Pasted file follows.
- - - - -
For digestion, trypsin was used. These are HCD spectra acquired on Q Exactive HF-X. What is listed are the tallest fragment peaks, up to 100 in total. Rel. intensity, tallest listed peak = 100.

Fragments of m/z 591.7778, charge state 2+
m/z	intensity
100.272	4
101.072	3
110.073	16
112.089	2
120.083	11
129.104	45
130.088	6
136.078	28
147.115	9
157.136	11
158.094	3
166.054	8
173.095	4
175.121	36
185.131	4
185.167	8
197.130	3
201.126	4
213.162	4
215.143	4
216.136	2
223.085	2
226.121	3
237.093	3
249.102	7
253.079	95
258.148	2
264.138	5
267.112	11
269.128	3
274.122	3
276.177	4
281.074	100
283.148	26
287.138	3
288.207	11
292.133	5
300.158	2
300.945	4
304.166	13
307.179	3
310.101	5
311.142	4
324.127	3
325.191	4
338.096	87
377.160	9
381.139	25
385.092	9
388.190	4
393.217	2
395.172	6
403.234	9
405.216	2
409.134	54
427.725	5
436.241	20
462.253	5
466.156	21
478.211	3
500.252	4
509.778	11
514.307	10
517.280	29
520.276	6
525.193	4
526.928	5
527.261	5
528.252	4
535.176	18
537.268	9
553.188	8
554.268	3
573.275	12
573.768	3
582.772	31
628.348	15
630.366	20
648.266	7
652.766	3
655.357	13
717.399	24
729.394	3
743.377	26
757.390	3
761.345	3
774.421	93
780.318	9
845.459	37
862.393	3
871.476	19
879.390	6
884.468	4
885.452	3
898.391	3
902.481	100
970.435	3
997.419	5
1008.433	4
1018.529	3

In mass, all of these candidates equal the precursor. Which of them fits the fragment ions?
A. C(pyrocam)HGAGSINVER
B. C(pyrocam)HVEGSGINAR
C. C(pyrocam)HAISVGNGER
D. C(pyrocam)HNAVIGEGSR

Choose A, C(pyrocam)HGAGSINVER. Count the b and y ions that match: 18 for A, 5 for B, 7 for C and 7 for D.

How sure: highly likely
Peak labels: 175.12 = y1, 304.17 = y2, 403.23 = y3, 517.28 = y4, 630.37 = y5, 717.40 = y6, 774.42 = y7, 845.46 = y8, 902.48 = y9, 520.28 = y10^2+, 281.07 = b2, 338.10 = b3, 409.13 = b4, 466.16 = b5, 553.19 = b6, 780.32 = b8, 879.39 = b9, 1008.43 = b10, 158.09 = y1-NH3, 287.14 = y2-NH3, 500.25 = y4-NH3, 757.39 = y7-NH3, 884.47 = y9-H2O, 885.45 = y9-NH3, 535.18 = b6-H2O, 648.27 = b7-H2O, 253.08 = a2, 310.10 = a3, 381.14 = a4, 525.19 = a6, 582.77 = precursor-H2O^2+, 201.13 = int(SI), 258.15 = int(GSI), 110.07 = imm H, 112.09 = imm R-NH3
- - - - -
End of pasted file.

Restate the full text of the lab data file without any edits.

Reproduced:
For digestion, trypsin was used. These are HCD spectra acquired on Q Exactive HF-X. What is listed are the tallest fragment peaks, up to 100 in total. Rel. intensity, tallest listed peak = 100.

Fragments of m/z 591.7778, charge state 2+
m/z	intensity
100.272	4
101.072	3
110.073	16
112.089	2
120.083	11
129.104	45
130.088	6
136.078	28
147.115	9
157.136	11
158.094	3
166.054	8
173.095	4
175.121	36
185.131	4
185.167	8
197.130	3
201.126	4
213.162	4
215.143	4
216.136	2
223.085	2
226.121	3
237.093	3
249.102	7
253.079	95
258.148	2
264.138	5
267.112	11
269.128	3
274.122	3
276.177	4
281.074	100
283.148	26
287.138	3
288.207	11
292.133	5
300.158	2
300.945	4
304.166	13
307.179	3
310.101	5
311.142	4
324.127	3
325.191	4
338.096	87
377.160	9
381.139	25
385.092	9
388.190	4
393.217	2
395.172	6
403.234	9
405.216	2
409.134	54
427.725	5
436.241	20
462.253	5
466.156	21
478.211	3
500.252	4
509.778	11
514.307	10
517.280	29
520.276	6
525.193	4
526.928	5
527.261	5
528.252	4
535.176	18
537.268	9
553.188	8
554.268	3
573.275	12
573.768	3
582.772	31
628.348	15
630.366	20
648.266	7
652.766	3
655.357	13
717.399	24
729.394	3
743.377	26
757.390	3
761.345	3
774.421	93
780.318	9
845.459	37
862.393	3
871.476	19
879.390	6
884.468	4
885.452	3
898.391	3
902.481	100
970.435	3
997.419	5
1008.433	4
1018.529	3

In mass, all of these candidates equal the precursor. Which of them fits the fragment ions?
A. C(pyrocam)HGAGSINVER
B. C(pyrocam)HVEGSGINAR
C. C(pyrocam)HAISVGNGER
D. C(pyrocam)HNAVIGEGSR

Choose A, C(pyrocam)HGAGSINVER. Count the b and y ions that match: 18 for A, 5 for B, 7 for C and 7 for D.

How sure: highly likely
Peak labels: 175.12 = y1, 304.17 = y2, 403.23 = y3, 517.28 = y4, 630.37 = y5, 717.40 = y6, 774.42 = y7, 845.46 = y8, 902.48 = y9, 520.28 = y10^2+, 281.07 = b2, 338.10 = b3, 409.13 = b4, 466.16 = b5, 553.19 = b6, 780.32 = b8, 879.39 = b9, 1008.43 = b10, 158.09 = y1-NH3, 287.14 = y2-NH3, 500.25 = y4-NH3, 757.39 = y7-NH3, 884.47 = y9-H2O, 885.45 = y9-NH3, 535.18 = b6-H2O, 648.27 = b7-H2O, 253.08 = a2, 310.10 = a3, 381.14 = a4, 525.19 = a6, 582.77 = precursor-H2O^2+, 201.13 = int(SI), 258.15 = int(GSI), 110.07 = imm H, 112.09 = imm R-NH3